Good news: According to our new grading system, Florida's public schools are doing better than ever! D schools are B schools! C schools are A schools! Florida is an educational dynamo!
Bad news: Our high school seniors are totally illiterate. We are dumber than South Dakota and only marginally better-educated than Arkansans.
The good news comes from the Florida Department of Education, which for 11 years has assigned school grades based upon FCAT performance. This year, for the first time, the DOE has graded based on other
factors as well -- specifically students' performance in advanced placement classes (as measured by exam), general graduation rates, graduation rates of at-risk students, and relative levels of improvement in any of these areas. The new grading system has led to enormous gains in documented school performance, meaning more schools than ever will receive a coveted A grade, and thereby become eligible for $75 per student in state funds, which, in a school with 1,300 students, equates to about $100,000 per year.
The bad news comes from the National Center for Education Statistics, which monitored high school seniors' academic progress in 11 states. Florida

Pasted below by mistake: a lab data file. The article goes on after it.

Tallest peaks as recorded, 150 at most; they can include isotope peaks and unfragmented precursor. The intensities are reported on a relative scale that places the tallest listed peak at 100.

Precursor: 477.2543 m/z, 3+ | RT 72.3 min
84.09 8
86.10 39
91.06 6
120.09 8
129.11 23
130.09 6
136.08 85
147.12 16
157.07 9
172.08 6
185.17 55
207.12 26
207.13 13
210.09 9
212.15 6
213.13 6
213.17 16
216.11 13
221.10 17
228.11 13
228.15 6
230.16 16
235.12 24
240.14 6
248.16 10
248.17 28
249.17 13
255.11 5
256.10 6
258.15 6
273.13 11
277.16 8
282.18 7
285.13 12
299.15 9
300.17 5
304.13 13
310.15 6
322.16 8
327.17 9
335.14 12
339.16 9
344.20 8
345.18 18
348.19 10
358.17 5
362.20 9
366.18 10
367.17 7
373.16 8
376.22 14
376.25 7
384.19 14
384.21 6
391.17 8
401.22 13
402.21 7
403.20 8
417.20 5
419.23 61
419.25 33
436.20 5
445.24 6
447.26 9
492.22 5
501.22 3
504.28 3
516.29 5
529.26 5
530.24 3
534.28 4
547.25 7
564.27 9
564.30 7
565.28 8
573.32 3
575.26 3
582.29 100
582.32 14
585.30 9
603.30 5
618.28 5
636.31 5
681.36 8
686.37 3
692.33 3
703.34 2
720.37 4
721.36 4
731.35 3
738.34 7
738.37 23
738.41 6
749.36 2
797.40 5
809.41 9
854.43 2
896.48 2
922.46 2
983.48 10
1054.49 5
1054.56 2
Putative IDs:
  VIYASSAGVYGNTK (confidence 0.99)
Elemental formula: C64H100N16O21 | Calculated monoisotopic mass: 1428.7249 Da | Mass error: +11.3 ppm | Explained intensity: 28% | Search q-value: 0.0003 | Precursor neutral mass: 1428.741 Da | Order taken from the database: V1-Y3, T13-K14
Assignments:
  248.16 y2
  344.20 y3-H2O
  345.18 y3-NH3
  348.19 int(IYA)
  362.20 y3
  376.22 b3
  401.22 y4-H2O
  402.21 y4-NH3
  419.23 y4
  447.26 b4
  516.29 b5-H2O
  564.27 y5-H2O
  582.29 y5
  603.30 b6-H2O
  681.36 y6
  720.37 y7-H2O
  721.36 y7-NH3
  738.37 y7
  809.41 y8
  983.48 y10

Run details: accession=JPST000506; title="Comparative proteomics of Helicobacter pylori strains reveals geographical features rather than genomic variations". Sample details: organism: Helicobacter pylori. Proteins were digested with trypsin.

scored third from the bottom, ahead of Arkansas and West Virginia, and well behind Idaho, South Dakota, Illinois, Iowa, New Jersey, Connecticut, Massachusetts, and New Hampshire. The study found only 32 percent of our high school seniors are "proficient in reading." The national average is 39 percent.
The disparity between our letter-grade improvements and our dismal assessment from the NCES isn't as surprising as it initially seems, because our letter grades are almost meaningless. In Broward, where two high schools went from D's to A's (Coral Springs and Plantation), one from D to B (Dillard), and one from C to A (Western), actual FCAT scores have not experienced any commensurate improvement. They are still climbing at a rate of a few points per year, as they have since the implementation of the FCAT -- an improvement corresponding not necessarily to any intellectual renaissance among Floridian youth, but rather to teachers' growing proficiency at teaching to the test. This is a time-consuming activity, and one that distracts teachers from less measurable, less profitable pursuits. Such as teaching our kids to read.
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